Although this family situation may be all too ordinary, one aspect of their married life was not. Clotilda’s husband was Clovis (c. 466-511), king of the Franks. Despite Clotilda’s loving example, Clovis remained a pagan until one fateful day when he was leading (and losing) a battle against a great enemy. He decided, as a last resort, to ask “Clotilda’s God” to help him out. He won the battle, became a Catholic, and led his entire country of France into the faith.
Although she was a queen, Clotilda’s greatest struggles in life were the same struggles facing many women today. They were simply intensified by the power of her position. Siblings squabble from time to time; her sons fought one another on the battlefield, and two of them even killed their third brother’s sons in front of Clotilda in their fight for control of the kingdom. When those two sons were later about to face one another in battle, she spent the whole night praying for them; a storm arose the next day, and the battle was averted. Saint Clotilda died a widow after spending many years in a monastery in 545, but you can bet she spent a lot of that time praying for her children and grandchildren.
Blessed Anna Maria Taigi (1760-1837) was twenty years old and was working as a housemaid in a nobleman’s house in Rome when she married Dominico, who was a butler. Theirs was not a fairy tale marriage either.
Anna Maria’s years of service in the gorgeous palace of a noble family had dampened her Christian devotion and enkindled in her an inordinate desire to be well-dressed and the talk of the town. Unsurprisingly, this not only earned her flattering compliments about her appearance, but a flirtation almost led her into adultery. Her shame over this serious sin caused her to repent, seek out a faithful priest for Confession and spiritual direction, and make dramatic changes to her life.
Dominico, however, was not delighted by his wife’s newfound interest in personal mortification and devotion. Biographers tend to characterize him as bad-tempered and cantankerous, and Anna Maria got to practice patience every day during the many years of their marriage. In time, Dominico’s temper softened somewhat.
Anna Maria and Dominico had seven children, although they lost two of those children when they were young. Regardless of their modest circumstances and the realities of a busy household, she made sure that her children knew their faith and lived it. Just like many mothers today, Anna Maria worked from home to supplement her husband’s income. Her needlework earned extra money for her family but also for the poor.
Over the years, Anna Maria became more than just repentant and devout. She became a true mystic; she could read consciences, seemed to know when people were in need of prayer, and received visions about important events before they happened. It’s no wonder that word got around the city of Rome, and important people—including noblemen, cardinals, and popes—showed up at her humble home for her spiritual advice and encouragement.
Blessed Marianna Biernacka (1888-1943) lived perhaps the most ordinary life of all three of these women. She was a wife and mother of six children in Poland. After her husband died, she moved into the home of one of her sons and helped care for her grandchildren.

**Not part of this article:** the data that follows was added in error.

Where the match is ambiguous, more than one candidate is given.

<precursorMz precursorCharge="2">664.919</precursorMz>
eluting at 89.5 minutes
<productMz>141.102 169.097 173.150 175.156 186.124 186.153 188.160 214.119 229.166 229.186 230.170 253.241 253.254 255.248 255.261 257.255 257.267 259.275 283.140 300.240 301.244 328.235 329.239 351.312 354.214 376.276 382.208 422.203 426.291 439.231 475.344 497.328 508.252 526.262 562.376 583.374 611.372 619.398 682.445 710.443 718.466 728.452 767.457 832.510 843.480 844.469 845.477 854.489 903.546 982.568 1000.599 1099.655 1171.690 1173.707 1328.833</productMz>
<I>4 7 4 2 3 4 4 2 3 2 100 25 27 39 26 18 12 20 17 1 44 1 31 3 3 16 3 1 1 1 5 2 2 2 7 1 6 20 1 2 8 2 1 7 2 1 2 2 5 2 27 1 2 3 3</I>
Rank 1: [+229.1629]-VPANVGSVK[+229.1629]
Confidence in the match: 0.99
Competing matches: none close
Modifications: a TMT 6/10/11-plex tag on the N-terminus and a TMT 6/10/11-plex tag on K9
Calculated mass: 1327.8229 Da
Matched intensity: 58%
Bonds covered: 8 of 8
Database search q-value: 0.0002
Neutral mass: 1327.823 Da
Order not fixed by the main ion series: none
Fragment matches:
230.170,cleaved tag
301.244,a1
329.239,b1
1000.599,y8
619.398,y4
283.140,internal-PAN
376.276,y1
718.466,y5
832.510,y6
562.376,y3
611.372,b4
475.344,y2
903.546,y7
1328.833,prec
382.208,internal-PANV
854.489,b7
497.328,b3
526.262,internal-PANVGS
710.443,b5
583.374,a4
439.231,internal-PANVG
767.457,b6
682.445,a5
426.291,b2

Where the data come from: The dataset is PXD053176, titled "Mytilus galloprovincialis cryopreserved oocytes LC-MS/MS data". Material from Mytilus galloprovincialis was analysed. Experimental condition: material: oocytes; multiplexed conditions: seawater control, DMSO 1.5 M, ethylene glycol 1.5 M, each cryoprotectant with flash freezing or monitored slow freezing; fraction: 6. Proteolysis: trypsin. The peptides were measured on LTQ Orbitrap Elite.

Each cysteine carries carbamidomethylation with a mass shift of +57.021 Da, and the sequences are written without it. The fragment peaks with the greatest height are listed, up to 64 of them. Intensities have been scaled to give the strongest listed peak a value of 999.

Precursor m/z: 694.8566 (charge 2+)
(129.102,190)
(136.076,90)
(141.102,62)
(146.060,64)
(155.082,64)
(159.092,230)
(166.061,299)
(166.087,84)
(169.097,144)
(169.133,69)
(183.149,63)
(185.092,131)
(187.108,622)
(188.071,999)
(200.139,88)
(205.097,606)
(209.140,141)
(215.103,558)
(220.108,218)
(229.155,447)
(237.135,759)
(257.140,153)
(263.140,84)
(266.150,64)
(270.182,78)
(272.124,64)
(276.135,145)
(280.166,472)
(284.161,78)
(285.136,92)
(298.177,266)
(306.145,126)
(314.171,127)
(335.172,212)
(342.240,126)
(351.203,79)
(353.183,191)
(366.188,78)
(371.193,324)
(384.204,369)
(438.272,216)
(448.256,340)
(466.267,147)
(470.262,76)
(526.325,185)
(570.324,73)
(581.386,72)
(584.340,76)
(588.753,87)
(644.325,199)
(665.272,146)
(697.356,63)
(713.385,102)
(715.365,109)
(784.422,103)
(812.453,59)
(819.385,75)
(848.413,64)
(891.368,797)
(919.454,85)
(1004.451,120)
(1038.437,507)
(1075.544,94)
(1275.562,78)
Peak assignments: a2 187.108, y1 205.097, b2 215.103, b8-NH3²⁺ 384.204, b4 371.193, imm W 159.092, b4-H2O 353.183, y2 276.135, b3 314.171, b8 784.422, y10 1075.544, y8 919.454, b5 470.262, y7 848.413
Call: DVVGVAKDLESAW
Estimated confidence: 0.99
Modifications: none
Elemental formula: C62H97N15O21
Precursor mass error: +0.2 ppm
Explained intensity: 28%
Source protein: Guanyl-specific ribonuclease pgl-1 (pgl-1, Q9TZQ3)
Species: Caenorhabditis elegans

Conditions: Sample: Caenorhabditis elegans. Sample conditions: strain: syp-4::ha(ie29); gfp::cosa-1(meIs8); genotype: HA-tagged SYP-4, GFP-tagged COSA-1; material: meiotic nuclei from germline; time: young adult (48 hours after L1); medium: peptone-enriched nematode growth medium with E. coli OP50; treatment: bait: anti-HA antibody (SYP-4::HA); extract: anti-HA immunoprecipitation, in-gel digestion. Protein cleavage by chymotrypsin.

During the Nazi occupation of Poland during World War II, underground groups committed periodic acts of resistance. After one such event, the Nazis responded by entering Marianna’s town and arresting two random citizens: her son and daughter-in-law, Anna. Anna happened to be pregnant. Both were condemned to be executed in retaliation for the recent violence.
Marianna begged and begged the soldiers to take her in place of her daughter-in-law. They finally agreed. After two weeks of imprisonment, Marianna and her son were executed. She was holding her rosary when she died by firing squad. Anna lived to be ninety-eight years old, and she recounted the heroic story of Marianna’s selflessness in saving the lives of both her and her unborn child.
Despite what we may think, it is generally the ordinary events of our daily lives that help each Catholic grow in virtue. Sometimes our everyday activities may give us the opportunity to gently share our faith with those who reject it, even if we are rejected again and again and again. Sometimes those events involves being patient with tired and difficult family members. Sometimes those events call upon us to perform a heroic act for the sake of those we love. However ordinary you think your life may be, it can be the life of a saint.
It is fitting that we commemorate Saint Rita of Cascia on May 22. This is fitting not only because it’s the date of her death, but also because the date is situated deep in the heart of the season of Easter. Only in the light of Easter can we understand one of the many remarkable things about this remarkable saint.
Rita was born in Roccaporena, a suburb of Cascia in Italy, in the fourteenth century. Although she wanted to be a nun, her family married her off to a nobleman when she was twelve years old, a common practice at the time. Her husband soon proved himself to be bad-tempered, abusive, and unfaithful. But Rita, proving her sanctity and making her the patron of innumerable unhappy wives for centuries ever since, eventually brought her husband to repentance and conversion through her love of God and through eighteen years of Christ-like patience and kindness.